Cellphones are one of the most popular devices around today; almost everyone seems to have them. But these seemingly innocent electronics are hiding a dark secret: countless innocent gorillas have been slaughtered by militia groups and miners seeking an ore known as “coltan” that’s used to make cellphones.
Coltan is mined and exported to China because it contains tantalum, which is used to make capacitors in many modern devices besides cellphones, including game consoles. Most of the world’s coltan comes from the Republic of Congo. Deep in the forests, one can fine coltan aplenty.
Cellphones are a booming industry across the globe, and the growing demand only fuels the merciless mining industry.
In addition to coltan, the Republic of Congo is also home to the world’s largest primate, the Eastern lowland gorilla. Of the four gorilla subspecies, they are currently the most endangered. The mining has extended right across the gorilla’s primary habitat, and the area has been controlled by rebel militia for years.
Wildlife observes say that they have witnessed entire families of gorillas be massacred in cold blood. These innocent creatures don’t stand a chance against militia men with machine guns. The animals’ habits are being destroyed for mining endeavors, and the gorillas are often killed and sold off into the illegal bush-meat trade.
The militia shoot down just about any large mammal indiscriminately; the meat from the animals is used to feed miners and troops. A recent study identified 69 different armed groups that were actively operating in the primates’ living area. [RELATED: Learn more about the latest research at Scientific.news]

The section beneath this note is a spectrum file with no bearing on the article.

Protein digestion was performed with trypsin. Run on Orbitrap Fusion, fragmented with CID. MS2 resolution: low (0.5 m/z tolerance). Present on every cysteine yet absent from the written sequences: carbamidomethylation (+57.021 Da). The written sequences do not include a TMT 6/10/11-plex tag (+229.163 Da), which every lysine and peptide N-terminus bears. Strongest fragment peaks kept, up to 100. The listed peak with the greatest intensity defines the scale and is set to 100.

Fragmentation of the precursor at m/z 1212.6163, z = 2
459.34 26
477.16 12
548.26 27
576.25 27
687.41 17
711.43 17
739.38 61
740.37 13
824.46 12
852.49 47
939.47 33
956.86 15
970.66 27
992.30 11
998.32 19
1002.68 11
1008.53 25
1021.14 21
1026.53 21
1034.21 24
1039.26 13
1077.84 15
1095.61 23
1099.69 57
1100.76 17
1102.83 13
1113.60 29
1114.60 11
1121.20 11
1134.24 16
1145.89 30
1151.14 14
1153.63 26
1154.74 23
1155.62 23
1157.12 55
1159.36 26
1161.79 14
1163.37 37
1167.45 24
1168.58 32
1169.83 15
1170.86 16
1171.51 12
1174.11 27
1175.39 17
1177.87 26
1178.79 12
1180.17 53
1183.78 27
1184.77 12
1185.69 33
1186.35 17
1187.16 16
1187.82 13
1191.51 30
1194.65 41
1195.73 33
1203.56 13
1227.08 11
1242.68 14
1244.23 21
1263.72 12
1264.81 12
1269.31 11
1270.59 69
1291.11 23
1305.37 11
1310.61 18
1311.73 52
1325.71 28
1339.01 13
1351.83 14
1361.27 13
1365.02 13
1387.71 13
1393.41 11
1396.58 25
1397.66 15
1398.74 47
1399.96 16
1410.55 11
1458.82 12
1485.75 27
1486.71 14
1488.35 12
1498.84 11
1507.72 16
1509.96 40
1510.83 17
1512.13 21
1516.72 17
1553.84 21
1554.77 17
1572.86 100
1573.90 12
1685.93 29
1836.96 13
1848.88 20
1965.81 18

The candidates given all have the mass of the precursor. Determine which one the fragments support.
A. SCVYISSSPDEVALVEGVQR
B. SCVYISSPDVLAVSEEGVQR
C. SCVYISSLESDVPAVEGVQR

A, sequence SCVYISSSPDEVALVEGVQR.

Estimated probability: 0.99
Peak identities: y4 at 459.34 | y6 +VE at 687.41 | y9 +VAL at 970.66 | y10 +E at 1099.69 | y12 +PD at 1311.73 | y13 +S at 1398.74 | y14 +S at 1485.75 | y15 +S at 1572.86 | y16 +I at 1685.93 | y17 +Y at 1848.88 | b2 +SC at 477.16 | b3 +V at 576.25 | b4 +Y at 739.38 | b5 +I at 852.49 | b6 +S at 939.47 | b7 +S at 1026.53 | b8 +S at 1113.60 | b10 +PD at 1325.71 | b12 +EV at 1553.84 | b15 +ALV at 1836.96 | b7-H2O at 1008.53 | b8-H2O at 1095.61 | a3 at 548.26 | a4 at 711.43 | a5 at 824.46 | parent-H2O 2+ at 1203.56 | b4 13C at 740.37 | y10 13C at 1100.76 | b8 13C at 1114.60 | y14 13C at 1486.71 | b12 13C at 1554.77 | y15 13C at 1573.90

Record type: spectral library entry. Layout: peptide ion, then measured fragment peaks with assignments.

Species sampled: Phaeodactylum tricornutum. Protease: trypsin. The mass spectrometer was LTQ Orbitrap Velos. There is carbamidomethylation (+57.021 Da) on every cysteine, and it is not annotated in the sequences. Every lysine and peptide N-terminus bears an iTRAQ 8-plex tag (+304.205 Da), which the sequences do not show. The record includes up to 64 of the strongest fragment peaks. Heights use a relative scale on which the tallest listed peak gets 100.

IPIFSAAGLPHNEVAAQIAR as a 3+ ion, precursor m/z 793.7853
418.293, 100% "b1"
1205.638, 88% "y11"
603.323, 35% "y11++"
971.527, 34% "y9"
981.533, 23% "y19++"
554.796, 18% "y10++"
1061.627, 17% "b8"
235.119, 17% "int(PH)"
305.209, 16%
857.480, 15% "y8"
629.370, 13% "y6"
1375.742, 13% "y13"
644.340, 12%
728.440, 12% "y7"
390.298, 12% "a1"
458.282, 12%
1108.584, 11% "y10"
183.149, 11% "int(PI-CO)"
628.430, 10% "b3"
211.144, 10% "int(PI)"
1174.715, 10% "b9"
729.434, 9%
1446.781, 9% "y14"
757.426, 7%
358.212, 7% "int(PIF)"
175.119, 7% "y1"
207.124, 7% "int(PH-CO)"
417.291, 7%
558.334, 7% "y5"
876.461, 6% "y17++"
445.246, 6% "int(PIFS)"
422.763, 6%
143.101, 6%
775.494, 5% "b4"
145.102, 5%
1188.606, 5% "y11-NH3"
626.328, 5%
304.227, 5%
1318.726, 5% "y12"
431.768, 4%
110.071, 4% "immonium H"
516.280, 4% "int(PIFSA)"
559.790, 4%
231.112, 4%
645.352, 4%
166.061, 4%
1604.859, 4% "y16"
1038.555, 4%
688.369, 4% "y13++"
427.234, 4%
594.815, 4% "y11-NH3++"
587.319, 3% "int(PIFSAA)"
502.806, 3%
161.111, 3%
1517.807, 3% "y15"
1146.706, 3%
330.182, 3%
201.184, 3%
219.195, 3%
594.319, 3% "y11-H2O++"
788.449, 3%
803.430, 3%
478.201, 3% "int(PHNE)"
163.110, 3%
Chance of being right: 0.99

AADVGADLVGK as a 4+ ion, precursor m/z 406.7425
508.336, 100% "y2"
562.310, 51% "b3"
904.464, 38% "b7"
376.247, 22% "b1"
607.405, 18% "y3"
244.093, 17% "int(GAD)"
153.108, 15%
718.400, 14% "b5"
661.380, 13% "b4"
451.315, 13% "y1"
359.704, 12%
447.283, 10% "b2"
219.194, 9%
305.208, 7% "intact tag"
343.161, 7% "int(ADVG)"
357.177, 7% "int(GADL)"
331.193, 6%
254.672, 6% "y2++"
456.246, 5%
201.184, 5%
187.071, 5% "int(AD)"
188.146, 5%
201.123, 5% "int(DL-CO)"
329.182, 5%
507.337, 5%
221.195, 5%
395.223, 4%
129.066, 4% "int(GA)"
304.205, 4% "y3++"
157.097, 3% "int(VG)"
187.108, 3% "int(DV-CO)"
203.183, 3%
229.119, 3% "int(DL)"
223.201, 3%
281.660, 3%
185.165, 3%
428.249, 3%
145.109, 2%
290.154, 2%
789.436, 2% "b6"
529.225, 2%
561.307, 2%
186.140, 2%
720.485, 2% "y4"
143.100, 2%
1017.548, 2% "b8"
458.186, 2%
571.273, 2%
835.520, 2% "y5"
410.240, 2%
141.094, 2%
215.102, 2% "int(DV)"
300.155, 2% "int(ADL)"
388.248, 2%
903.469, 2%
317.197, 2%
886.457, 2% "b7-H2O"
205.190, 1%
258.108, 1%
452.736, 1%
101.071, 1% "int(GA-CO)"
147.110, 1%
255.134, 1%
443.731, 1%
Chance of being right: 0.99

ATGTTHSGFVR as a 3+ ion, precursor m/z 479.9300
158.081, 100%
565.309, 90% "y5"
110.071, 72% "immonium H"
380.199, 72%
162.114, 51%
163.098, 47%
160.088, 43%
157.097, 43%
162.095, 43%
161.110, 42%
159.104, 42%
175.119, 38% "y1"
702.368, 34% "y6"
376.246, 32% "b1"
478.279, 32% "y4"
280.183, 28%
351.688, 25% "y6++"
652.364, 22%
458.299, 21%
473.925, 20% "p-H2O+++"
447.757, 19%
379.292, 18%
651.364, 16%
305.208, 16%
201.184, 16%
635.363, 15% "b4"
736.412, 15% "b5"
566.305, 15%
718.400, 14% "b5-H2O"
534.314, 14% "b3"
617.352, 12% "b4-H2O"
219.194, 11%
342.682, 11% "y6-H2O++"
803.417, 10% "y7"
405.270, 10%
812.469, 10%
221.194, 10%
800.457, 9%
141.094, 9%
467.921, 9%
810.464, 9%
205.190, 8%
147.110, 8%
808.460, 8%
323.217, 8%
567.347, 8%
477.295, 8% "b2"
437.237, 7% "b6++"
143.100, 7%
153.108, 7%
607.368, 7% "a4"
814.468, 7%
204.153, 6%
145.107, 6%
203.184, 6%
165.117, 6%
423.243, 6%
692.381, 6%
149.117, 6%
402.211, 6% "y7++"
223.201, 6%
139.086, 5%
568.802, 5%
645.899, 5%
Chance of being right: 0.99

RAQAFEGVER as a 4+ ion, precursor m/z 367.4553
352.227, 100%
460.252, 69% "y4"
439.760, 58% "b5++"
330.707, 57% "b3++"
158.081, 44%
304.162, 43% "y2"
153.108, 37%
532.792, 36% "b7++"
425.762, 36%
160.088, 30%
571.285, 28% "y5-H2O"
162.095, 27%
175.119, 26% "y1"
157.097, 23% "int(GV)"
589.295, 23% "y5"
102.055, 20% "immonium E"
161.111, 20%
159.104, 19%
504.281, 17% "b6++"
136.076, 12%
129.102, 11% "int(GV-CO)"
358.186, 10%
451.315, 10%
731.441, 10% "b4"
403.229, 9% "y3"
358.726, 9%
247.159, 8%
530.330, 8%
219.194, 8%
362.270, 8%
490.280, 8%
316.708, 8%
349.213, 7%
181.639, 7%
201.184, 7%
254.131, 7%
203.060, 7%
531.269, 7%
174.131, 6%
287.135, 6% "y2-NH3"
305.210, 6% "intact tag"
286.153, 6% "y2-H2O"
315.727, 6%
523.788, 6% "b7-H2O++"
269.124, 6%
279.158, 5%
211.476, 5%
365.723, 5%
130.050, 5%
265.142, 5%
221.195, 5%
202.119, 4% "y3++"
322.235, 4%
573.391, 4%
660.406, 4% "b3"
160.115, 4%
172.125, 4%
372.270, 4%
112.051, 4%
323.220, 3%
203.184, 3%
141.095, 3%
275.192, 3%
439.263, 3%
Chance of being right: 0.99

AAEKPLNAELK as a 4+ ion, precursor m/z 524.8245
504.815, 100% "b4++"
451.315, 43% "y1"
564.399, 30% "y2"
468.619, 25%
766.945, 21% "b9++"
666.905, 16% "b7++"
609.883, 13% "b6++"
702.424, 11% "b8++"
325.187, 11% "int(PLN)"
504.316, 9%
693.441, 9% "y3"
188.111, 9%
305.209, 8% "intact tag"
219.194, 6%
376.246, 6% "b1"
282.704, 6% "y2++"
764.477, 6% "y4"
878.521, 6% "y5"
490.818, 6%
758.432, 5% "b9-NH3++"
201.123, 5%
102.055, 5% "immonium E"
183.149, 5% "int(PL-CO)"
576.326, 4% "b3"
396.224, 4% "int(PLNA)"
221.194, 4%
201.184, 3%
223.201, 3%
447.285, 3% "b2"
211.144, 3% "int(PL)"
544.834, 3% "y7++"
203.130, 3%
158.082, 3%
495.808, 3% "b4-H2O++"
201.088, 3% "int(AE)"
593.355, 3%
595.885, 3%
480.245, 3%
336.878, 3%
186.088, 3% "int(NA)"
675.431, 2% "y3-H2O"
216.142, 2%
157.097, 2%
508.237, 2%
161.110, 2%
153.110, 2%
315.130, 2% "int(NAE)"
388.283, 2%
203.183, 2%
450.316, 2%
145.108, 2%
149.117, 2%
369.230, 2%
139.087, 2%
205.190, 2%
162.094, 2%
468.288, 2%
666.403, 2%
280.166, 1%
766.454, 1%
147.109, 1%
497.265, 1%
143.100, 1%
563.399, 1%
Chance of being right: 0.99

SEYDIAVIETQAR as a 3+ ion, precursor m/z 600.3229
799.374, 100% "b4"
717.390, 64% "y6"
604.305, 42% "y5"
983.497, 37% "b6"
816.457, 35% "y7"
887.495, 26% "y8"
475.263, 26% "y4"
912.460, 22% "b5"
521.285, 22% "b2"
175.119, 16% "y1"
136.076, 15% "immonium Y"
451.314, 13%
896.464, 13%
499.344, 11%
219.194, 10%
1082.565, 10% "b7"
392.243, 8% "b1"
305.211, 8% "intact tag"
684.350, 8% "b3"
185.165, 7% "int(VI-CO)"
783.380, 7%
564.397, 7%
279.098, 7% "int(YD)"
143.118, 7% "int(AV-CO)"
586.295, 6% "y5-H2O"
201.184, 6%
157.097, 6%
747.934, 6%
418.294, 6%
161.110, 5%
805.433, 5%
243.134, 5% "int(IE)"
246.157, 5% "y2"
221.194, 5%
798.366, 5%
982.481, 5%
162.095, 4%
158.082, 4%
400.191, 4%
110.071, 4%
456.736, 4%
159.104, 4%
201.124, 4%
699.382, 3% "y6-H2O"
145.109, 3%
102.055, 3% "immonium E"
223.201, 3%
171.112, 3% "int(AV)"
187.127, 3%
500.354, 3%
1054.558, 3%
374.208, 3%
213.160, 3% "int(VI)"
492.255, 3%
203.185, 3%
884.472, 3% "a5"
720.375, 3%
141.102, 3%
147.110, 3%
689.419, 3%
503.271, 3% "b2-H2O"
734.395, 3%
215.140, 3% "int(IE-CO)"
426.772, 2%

Twenty years ago, before the Congo’s civil war, there were some 18,000 of these gorillas. Now, just a mere 3,400 are believed to remain. The population of Eastern lowland gorilla has declined by 80 percent in just one generation. Because of this dramatic decline, they have been placed on the critically endangered species Red list, marking them as just a single step away from going extinct.
The International Union for Conservation of Nature says that their population continues to decline by about 5 percent every year — a rate that is clearly unsustainable if we wish to save them.
The struggling rangers east of the Congo have been pleading for international assistance, to help save the gorillas from almost-certain extinction. The end for these magnificent animals continues to draw closer as the uncouth practices of the coltan mining industry remain unchecked.
John Kahekwa, who recently received the Prince William Award for Conservation in Africa, told the UK’s Mirror that he wishes more tourists would come; not only would their presence boost the economy, it would help to support their efforts at conserving the gorilla population.
“We very much want people to come back here, because the money from tourism will boost the local economy. That will enable us to build up the buffer zone so people don’t cut down more of the gorillas’ habitat for farming and mining,” Kahekwa explains.
Kahekwa says that he has organized a foundation to help encourage the local citizens to live in peace with the gorillas. He goes to different communities and tries to explain why it is important they do their best to protect the gorillas and how it benefits everyone. “But it is hard for people here to understand. They tell me that empty stomachs have no ears,” he says.
As the gorilla population dwindles to nothing, you can be sure that there are plenty of people profiting off of their demise — whether or not it was intended is moot. Corporations who purchase tantalum or coltan from the Congo simply are not doing enough to ensure that the obtainment of their precious ore isn’t harming innocent animals.
However, the onus isn’t just on miners and manufacturers. There are some 15 million cell phone users in the US alone. And current estimates suggest that with new technology always on the horizon, the average life of a cellphone is a mere 14 months. This mentality of chasing after the newest thing is, at least in part, fueling the coltan trade frenzy and consequently, also driving gorillas into oblivion. Experts say that there may be as many as 500 million unused cellphones in the US, and that up to 100 million are added to that count every year. [RELATED: Keep up with the latest tech headlines at Glitch.news]
Karen Killmar, the associate curator of mammals at the San Diego Zoo, says that simply recycling old cellphones is one way to help make a dent in this disastrous industry and hopefully, save the gorillas.